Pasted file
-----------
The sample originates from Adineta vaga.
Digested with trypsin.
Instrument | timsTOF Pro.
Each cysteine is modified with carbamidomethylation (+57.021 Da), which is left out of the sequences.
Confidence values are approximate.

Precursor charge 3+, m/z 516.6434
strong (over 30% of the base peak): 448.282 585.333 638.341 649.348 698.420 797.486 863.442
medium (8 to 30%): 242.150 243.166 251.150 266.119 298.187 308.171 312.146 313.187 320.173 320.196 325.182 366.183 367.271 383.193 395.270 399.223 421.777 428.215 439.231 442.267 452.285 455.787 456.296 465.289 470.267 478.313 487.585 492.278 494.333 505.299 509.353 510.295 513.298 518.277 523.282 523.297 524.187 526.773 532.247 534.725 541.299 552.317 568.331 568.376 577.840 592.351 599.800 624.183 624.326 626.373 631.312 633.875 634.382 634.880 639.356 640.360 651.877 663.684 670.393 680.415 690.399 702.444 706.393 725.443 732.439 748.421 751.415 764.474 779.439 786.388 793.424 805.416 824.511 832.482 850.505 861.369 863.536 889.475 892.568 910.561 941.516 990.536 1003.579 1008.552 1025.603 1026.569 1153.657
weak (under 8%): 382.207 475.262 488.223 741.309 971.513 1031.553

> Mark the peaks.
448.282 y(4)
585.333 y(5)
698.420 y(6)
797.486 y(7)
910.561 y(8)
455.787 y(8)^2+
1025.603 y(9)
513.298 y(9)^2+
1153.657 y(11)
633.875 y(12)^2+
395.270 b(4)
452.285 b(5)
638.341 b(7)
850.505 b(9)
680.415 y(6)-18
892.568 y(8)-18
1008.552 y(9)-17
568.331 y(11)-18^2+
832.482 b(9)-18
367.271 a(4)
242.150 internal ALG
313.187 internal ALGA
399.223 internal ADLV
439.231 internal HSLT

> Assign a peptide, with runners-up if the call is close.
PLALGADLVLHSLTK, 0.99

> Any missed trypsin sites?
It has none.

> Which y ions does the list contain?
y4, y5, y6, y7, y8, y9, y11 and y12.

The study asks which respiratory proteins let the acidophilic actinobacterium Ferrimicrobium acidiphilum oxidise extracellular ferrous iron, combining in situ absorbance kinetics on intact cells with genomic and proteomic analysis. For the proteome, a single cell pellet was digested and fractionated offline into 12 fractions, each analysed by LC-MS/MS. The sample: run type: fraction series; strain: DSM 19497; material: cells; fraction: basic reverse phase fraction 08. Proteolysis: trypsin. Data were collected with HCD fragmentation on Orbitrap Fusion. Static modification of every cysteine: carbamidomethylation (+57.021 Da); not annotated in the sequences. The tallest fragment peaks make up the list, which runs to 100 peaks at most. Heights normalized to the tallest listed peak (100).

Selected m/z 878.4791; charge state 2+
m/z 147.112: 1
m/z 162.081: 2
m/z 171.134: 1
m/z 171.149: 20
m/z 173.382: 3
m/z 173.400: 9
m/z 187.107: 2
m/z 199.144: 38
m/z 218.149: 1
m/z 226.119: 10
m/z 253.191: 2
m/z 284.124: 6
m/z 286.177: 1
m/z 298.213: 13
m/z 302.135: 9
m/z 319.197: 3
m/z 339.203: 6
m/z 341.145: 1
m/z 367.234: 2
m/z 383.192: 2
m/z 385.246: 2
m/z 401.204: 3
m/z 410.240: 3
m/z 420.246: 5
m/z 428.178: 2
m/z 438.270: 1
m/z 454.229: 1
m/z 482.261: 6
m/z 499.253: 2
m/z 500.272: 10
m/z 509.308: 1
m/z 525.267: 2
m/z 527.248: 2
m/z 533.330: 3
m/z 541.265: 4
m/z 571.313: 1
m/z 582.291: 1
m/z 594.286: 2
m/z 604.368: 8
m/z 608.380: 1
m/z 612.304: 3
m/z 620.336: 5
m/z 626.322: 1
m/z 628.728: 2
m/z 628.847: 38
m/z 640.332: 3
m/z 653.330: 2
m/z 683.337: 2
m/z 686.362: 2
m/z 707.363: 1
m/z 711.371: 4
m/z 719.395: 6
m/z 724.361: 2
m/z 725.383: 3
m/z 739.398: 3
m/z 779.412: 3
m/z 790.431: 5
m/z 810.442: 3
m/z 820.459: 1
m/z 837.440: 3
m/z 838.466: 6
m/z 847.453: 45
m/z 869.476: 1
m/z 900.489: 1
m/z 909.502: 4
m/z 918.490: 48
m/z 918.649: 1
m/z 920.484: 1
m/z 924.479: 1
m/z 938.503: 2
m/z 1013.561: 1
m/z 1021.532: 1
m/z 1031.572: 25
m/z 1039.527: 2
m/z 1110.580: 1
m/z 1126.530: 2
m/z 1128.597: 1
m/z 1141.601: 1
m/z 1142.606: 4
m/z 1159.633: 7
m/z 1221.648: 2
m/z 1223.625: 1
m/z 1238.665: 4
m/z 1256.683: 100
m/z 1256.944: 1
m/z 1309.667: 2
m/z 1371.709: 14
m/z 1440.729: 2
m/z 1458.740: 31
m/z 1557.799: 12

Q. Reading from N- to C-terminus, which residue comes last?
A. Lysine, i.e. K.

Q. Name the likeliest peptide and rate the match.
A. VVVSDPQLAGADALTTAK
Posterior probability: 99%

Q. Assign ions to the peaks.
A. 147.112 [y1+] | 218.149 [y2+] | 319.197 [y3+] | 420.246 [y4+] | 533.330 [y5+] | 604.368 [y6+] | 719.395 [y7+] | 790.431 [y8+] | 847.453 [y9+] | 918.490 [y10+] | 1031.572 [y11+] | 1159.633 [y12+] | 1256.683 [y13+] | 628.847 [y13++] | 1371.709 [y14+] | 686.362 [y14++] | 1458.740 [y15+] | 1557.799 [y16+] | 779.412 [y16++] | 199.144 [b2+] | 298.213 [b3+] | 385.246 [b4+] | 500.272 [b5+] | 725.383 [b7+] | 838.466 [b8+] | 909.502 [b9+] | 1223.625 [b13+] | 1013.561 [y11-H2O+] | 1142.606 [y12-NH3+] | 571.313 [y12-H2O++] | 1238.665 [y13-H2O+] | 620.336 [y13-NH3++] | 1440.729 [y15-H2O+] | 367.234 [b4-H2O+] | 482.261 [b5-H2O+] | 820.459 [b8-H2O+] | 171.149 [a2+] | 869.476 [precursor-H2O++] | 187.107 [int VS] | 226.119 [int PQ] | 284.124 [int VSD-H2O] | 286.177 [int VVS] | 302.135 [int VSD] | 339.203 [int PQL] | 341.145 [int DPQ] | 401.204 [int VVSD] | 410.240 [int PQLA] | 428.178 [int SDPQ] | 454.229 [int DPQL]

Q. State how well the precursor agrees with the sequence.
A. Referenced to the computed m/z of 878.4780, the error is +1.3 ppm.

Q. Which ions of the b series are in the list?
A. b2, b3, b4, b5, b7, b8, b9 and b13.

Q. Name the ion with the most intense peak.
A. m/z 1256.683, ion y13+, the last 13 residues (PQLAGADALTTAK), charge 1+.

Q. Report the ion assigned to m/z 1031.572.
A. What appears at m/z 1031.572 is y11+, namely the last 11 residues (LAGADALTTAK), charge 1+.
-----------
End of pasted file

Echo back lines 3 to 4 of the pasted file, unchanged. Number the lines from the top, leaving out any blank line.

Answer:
Instrument | timsTOF Pro.
Each cysteine is modified with carbamidomethylation (+57.021 Da), which is left out of the sequences.